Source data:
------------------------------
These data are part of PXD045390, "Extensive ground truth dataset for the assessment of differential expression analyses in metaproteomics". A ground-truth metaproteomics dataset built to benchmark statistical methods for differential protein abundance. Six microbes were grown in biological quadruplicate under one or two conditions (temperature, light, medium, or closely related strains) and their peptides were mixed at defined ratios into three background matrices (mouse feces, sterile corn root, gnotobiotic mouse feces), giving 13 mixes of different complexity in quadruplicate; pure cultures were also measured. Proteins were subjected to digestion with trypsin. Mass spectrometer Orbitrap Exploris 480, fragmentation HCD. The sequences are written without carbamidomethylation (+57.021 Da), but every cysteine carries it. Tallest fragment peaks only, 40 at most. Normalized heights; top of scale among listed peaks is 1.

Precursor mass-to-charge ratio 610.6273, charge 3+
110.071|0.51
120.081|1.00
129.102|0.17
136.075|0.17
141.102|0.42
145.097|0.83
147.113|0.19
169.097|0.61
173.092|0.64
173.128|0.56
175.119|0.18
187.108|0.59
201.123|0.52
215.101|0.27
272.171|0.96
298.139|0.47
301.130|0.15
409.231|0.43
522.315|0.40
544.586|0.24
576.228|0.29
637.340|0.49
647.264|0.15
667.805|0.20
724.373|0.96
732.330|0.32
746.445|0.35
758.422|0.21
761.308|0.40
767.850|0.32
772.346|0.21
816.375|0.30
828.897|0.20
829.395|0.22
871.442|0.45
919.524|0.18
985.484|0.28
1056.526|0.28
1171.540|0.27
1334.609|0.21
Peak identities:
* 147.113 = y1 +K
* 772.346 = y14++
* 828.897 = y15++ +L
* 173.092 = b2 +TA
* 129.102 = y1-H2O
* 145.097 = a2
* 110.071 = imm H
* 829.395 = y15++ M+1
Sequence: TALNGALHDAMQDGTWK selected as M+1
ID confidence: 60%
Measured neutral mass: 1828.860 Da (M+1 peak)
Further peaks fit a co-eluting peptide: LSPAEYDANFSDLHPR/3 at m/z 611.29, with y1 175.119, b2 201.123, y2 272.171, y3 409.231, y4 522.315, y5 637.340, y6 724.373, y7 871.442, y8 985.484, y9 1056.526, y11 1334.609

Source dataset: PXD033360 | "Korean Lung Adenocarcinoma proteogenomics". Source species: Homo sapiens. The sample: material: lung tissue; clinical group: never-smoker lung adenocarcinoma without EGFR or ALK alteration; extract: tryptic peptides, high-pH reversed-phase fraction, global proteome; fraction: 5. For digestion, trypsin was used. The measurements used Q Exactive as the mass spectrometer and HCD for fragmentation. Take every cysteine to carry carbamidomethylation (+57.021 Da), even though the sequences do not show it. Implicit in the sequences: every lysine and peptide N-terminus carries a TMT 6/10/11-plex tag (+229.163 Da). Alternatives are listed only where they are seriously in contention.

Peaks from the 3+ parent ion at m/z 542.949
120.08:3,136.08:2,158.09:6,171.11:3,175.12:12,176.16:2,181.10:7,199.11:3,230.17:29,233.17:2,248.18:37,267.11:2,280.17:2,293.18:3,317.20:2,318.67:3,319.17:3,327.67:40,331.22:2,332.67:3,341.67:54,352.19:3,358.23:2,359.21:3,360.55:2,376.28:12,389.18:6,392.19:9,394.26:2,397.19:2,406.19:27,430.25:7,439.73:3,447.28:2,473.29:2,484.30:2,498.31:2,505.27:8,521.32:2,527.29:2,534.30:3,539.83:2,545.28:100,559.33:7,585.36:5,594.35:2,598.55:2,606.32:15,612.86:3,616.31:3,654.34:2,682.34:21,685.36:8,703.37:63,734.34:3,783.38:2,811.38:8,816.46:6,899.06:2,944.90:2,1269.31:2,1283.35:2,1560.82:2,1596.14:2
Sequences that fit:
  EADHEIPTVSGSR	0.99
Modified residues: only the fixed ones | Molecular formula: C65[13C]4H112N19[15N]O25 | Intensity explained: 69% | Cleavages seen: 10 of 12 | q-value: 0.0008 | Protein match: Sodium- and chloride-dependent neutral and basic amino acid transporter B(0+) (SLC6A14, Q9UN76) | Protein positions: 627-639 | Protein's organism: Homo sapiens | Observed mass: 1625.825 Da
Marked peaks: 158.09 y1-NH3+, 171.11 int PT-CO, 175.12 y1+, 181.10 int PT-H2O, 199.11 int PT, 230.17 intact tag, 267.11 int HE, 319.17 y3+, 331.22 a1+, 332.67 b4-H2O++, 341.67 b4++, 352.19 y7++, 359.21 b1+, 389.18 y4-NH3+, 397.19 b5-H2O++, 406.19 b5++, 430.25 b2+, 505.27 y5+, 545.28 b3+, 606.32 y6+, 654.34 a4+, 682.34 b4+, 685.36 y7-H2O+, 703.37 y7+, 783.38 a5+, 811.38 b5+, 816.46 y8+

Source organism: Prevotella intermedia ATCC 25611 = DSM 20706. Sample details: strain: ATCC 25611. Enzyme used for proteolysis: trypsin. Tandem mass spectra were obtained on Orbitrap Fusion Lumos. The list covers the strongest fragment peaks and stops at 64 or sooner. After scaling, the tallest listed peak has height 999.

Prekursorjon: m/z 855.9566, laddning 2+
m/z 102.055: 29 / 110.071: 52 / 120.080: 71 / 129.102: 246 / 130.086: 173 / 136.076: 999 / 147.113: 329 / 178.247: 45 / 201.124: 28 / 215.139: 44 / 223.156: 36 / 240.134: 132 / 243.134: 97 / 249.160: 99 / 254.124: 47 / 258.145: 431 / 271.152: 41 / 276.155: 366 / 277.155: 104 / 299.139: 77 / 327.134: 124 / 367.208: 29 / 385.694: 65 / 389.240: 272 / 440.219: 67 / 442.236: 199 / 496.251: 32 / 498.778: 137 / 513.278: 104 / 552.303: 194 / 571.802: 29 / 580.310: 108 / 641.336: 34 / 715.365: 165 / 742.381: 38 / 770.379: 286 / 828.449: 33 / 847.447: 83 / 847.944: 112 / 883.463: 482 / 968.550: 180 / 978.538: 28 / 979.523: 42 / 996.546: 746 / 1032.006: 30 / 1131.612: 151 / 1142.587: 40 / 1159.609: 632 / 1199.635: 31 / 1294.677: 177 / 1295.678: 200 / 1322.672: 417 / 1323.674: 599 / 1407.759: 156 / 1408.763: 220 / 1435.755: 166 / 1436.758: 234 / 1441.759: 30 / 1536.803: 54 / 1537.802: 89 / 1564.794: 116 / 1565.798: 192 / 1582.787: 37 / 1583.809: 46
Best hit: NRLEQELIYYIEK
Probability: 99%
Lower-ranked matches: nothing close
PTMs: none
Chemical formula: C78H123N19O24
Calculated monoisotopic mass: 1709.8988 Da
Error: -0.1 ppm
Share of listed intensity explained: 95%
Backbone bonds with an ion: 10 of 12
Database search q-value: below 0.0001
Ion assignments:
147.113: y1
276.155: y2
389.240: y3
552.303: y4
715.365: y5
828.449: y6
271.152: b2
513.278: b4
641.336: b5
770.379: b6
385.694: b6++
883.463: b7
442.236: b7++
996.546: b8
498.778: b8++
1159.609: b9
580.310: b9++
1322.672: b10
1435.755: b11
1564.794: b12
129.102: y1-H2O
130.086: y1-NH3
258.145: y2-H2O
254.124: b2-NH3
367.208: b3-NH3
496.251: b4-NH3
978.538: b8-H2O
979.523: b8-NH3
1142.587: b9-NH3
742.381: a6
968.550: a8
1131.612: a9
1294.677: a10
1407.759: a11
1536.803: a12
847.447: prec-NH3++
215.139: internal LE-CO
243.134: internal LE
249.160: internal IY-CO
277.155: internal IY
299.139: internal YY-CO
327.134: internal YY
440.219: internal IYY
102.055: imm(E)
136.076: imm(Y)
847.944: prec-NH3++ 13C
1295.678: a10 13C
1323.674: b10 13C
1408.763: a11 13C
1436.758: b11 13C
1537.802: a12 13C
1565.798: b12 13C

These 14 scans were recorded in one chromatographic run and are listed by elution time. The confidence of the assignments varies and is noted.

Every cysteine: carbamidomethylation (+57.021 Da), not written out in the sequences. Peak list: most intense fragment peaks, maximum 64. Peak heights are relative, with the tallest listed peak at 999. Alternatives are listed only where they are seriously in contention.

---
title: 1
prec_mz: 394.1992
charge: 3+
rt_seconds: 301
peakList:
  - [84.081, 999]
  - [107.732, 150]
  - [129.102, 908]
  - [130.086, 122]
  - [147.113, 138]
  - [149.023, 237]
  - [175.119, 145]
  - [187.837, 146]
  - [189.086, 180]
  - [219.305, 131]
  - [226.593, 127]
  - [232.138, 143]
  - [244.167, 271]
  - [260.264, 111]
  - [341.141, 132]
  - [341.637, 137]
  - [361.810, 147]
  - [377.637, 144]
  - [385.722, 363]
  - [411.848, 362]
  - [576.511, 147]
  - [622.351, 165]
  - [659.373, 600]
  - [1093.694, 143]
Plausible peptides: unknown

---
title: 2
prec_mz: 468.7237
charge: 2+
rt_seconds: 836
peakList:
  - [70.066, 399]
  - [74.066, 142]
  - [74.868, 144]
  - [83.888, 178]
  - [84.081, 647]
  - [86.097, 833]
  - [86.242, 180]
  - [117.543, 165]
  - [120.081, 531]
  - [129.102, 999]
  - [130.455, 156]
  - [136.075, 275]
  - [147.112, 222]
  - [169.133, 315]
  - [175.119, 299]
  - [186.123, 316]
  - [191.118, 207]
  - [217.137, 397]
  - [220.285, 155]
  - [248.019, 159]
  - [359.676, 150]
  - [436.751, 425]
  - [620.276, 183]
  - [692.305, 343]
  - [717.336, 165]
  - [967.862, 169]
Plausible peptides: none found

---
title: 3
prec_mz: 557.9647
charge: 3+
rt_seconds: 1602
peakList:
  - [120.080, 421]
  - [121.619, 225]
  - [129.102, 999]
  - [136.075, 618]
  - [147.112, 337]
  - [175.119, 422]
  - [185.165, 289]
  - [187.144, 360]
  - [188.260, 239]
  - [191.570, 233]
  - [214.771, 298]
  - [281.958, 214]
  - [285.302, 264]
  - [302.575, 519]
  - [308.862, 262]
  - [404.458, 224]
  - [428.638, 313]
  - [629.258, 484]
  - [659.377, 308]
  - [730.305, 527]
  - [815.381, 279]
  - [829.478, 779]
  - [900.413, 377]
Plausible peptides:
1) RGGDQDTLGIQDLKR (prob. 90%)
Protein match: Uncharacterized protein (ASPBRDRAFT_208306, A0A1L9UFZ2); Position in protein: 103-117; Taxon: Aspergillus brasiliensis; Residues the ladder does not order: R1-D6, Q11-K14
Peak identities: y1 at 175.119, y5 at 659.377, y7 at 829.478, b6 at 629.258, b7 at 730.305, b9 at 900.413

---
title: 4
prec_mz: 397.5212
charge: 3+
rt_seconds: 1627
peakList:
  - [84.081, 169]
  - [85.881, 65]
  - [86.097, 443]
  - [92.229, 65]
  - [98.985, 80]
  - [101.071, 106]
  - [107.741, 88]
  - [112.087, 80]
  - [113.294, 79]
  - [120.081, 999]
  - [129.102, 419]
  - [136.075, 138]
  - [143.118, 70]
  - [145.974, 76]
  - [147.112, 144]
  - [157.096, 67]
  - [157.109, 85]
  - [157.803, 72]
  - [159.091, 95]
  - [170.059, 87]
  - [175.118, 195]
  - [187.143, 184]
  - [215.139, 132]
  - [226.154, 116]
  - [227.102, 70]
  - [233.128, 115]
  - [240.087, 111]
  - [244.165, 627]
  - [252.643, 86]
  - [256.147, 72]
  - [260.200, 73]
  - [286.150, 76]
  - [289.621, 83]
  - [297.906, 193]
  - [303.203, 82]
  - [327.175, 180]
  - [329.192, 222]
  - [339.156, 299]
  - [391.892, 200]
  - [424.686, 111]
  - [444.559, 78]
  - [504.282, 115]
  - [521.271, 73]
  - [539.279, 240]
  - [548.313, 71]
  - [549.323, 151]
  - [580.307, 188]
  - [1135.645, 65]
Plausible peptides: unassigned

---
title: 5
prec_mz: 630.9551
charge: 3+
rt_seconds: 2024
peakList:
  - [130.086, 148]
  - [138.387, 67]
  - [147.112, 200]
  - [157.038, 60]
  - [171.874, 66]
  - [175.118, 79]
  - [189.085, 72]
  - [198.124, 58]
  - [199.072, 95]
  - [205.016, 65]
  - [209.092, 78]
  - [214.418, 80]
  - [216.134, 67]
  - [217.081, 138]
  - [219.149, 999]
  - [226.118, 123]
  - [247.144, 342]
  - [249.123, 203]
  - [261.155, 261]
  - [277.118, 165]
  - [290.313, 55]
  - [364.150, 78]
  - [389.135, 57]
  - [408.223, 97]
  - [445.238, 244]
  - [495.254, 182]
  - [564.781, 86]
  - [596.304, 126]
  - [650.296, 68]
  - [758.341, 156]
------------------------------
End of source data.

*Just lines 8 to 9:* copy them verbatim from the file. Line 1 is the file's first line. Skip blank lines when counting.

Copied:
145.097|0.83
147.113|0.19